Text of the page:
Dave Martinez fearful of Nats' trip to Miami: 'I'm scared. I really am.'

By 106.7 The Fan

Nationals skipper Dave Martinez was visibly shaken when discussing the possibility of traveling to Miami next weekend.

The Nats have a three-game series set to begin Friday against the Marlins, who just had 12 players and two coaches test positive for COVID-19 over the course of their weekend series in Philadelphia. Major League Baseball has responded to the outbreak by calling off Miami's home opener Monday night game against Baltimore.

Instead, the Marlins are staying back in Philly, in quarantine.

The Yankees and Phillies were scheduled to begin a home-and-home series in Philadelphia, where Miami's infected players first tested positive. Monday's game has been canceled, as the Yankees would have to use the same visiting clubhouse just occupied by the Marlins.

Enter Martinez, who had a heart condition surface last September and was noticeably concerned on Monday about the environment his club could be thrust into.

Dave Martinez is pretty emotional right now. He says the players are his family, and he's already lost a lot of sleep this month. When asked about whether he has doubts about going to MIA this weekend: "Hopefully they make the right decision. That's all I'm going to say."

— Jesse Dougherty (@dougherty_jesse) July 27, 2020

Dave Martinez was just asked about being at-risk during this, having had heart issues last September: "I'll be honest with you, I'm scared. I really am."

— Jesse Dougherty (@dougherty_jesse) July 27, 2020

Repeating myself here, but Dave Martinez's Zoom presser just now was as emotional as I've seen someone during this. When asked why, he says the players have families, they're concerned about their health, etc. He added that, despite all, "We're doing the best we can."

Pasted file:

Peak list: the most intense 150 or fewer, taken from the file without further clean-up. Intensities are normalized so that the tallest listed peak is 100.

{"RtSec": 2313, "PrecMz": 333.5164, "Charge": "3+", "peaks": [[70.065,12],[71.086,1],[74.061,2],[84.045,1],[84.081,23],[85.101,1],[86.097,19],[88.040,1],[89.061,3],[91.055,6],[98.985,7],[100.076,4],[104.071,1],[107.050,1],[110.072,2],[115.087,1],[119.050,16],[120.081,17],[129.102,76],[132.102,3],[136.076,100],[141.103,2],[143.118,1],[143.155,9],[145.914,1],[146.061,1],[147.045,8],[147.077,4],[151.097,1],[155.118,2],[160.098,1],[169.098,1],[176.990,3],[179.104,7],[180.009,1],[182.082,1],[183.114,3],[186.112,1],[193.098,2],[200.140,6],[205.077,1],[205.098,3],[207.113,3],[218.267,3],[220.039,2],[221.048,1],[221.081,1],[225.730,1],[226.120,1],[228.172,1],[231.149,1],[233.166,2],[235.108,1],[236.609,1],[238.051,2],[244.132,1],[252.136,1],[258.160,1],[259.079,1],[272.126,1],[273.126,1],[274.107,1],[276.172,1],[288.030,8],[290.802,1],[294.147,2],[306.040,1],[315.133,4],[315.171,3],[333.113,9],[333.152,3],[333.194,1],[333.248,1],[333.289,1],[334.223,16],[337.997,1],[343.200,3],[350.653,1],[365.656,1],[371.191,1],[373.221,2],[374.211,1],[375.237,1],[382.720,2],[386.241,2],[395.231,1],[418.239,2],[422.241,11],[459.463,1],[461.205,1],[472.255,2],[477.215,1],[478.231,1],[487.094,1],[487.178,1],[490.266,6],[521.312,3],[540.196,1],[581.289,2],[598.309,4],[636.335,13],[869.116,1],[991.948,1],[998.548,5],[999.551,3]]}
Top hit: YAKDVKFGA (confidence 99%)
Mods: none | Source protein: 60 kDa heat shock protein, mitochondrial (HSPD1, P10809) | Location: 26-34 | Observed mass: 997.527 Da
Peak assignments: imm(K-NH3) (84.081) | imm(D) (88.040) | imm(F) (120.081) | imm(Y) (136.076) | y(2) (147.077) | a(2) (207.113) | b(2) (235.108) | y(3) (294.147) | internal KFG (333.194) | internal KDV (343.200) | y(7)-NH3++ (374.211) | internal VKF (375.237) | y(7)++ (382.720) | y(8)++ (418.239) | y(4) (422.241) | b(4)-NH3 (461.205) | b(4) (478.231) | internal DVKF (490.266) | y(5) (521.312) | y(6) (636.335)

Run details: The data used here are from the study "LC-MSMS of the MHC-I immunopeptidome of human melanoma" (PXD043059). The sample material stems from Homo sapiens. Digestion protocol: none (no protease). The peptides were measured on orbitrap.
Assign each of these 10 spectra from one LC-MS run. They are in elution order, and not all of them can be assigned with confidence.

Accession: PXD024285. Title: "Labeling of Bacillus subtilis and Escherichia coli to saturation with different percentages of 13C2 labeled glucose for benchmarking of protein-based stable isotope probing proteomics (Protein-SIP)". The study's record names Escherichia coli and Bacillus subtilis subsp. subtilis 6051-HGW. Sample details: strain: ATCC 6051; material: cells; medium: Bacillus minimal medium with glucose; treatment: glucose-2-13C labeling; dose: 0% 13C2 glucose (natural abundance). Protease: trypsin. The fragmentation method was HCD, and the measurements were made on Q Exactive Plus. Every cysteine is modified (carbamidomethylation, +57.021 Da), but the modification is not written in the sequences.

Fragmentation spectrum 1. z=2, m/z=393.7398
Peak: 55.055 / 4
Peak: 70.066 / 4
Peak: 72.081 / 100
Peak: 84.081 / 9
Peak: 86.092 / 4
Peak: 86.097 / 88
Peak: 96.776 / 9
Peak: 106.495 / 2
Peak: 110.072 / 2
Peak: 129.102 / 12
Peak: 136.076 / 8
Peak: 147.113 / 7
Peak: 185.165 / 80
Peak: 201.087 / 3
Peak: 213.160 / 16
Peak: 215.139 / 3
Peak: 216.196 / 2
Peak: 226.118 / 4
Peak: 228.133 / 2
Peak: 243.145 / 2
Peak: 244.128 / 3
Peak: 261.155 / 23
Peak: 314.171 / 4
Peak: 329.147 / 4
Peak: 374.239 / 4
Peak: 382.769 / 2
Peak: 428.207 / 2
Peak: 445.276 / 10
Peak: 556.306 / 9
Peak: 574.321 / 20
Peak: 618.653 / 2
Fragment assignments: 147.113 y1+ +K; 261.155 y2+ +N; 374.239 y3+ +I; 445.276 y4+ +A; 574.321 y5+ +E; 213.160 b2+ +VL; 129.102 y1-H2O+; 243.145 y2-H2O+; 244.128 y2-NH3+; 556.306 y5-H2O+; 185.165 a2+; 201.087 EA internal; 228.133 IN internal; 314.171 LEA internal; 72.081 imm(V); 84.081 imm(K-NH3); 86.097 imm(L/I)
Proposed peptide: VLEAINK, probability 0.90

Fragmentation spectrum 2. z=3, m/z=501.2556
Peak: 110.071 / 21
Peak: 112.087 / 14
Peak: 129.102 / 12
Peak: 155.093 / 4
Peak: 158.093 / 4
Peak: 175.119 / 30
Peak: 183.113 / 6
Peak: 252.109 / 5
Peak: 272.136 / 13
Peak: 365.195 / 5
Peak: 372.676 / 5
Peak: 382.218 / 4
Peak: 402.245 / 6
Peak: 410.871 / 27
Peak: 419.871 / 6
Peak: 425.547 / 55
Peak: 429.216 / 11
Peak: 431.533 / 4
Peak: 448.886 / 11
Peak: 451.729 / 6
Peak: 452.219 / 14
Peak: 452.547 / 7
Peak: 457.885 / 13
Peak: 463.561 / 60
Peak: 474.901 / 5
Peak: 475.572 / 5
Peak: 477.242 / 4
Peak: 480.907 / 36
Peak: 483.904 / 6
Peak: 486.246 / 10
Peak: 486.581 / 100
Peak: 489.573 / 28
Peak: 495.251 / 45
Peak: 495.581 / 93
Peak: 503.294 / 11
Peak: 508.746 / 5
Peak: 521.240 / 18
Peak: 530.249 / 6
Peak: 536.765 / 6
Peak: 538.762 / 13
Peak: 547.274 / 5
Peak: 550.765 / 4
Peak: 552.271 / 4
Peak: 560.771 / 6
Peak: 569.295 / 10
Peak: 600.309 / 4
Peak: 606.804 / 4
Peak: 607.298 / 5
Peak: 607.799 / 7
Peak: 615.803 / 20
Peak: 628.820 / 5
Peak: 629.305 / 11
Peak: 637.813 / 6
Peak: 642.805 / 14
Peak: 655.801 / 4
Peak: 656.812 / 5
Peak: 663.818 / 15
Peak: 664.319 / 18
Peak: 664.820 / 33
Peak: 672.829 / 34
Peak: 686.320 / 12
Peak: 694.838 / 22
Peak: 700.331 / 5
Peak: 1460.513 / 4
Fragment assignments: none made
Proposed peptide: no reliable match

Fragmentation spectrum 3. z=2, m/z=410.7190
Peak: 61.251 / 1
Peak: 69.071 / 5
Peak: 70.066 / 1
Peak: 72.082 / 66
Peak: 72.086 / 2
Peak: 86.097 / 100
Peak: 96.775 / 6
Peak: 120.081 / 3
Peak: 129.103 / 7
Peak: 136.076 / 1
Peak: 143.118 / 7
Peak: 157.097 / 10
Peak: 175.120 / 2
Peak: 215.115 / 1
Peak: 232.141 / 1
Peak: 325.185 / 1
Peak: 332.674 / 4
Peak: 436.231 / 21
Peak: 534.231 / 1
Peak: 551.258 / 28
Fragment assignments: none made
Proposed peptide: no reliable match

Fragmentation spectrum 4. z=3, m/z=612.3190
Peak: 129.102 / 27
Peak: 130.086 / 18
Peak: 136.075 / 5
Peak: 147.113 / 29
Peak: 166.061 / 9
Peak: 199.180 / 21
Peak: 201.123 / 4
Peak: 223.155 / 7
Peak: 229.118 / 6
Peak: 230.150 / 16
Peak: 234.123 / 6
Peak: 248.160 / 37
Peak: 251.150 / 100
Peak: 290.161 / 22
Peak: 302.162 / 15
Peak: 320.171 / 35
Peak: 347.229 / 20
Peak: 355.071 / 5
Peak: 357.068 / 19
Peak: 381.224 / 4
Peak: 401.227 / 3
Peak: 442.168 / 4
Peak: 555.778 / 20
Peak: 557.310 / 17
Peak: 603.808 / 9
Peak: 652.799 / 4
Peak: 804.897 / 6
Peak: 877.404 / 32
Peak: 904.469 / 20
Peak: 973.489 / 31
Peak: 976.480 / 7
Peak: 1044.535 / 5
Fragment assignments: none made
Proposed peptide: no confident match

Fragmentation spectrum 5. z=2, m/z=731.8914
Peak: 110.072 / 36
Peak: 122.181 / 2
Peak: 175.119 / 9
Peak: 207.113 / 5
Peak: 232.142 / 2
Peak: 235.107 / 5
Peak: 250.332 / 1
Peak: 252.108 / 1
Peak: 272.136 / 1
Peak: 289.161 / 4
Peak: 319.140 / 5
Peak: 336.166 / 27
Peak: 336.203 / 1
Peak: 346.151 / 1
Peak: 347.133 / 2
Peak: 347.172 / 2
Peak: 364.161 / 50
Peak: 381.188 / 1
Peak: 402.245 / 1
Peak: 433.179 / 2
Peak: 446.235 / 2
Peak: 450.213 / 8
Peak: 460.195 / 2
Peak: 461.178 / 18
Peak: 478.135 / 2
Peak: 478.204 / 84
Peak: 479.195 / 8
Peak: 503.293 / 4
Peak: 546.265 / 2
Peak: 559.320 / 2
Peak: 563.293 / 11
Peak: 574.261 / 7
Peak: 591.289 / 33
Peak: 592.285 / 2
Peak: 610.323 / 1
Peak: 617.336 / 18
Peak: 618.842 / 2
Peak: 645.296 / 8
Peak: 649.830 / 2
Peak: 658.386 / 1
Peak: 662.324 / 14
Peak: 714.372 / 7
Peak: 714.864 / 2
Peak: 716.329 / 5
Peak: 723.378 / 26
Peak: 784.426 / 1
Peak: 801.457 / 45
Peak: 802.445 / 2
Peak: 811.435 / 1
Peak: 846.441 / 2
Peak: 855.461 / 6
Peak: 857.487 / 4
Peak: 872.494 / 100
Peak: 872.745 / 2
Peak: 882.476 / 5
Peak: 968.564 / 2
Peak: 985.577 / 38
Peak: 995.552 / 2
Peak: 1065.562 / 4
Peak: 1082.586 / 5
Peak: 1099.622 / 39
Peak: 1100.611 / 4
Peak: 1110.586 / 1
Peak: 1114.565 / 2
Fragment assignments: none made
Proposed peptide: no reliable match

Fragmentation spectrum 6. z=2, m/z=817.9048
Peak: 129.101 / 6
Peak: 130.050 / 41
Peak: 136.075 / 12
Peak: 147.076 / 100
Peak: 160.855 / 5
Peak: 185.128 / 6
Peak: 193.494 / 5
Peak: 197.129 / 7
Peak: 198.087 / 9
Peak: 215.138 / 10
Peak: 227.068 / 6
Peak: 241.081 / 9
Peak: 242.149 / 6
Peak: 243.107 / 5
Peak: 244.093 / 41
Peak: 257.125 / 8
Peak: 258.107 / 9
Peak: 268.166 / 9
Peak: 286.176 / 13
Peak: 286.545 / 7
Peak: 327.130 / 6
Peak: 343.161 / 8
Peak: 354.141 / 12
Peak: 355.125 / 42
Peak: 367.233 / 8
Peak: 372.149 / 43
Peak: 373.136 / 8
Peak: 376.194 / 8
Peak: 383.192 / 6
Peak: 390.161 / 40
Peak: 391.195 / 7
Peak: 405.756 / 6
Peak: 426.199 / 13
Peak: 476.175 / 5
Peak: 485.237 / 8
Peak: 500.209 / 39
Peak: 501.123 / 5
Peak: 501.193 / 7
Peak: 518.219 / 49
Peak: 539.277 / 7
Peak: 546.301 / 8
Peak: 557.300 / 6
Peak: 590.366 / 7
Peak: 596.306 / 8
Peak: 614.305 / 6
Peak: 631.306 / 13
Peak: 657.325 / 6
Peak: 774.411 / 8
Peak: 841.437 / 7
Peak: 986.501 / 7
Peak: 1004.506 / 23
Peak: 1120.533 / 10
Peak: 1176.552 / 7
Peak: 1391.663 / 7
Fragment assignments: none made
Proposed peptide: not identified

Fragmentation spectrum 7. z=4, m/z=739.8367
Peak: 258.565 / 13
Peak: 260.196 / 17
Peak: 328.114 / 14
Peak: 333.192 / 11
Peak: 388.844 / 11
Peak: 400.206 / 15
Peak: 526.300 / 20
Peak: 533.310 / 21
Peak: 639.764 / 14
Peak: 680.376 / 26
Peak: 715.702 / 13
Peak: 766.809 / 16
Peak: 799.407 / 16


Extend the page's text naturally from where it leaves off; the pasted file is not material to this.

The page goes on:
— Jesse Dougherty (@dougherty_jesse) July 27, 2020

Dave Martinez says that no other Nationals have opted out of playing this season. But he did say he'd thought about it today, that he may lose some other guys over health concerns.

— Jesse Dougherty (@dougherty_jesse) July 27, 2020

WATCH - "I'm going to be honest with you, I'm scared."Powerful words today from @Nationals manager Davey Martinez.The Marlins situation is a major eye opener to the rest of the teams.More tonight on @ABC7News.@KgriggsPhoto @ProducerSass pic.twitter.com/WyDzq5FJx8

— Scott Abraham (@ScottABC7) July 27, 2020

MLB should be very cautious about how it responds. After already moving mountains to make this jump-started 60-game season work, like having the Blue Jays play out their home schedule in Buffalo, forcing a club to travel to a known COVID hot spot like Miami could be viewed as extremely callous.

The smart move would be to move the game to Washington, just as the league did with the second leg of Toronto's home-and-home series with the Nationals. While all four games will be played at Nationals Park, Washington will only be the "home" team in Monday and Tuesday's games. They'll bat first in their home park on Wednesday and Thursday.

The growing reality as the 2020 MLB season continues to unfold is that flexibility will be needed in order to properly respond to these outbreaks. The league can't be so committed to uniformity, for instance, that it prioritizes adhering to its schedule over the safety of its players and staff.

Buster Olney proposed the novel approach of MLB basing its standings around winning percentage, rather than wins and losses, as the league did after the 1981 strike.

If MLB continues to try to move forward with games -- and that is the expectation with a lot of teams -- they shouldn't worry about the 'integrity' of a 60-game schedule. If some teams play 55 games, others 59 or 60, just go by winning percentage. This happened after 1981 strike.

— Buster Olney (@Buster_ESPN) July 27, 2020

Nothing about this season is normal, so why paint yourself into the corner of forcing it when there are safer alternatives?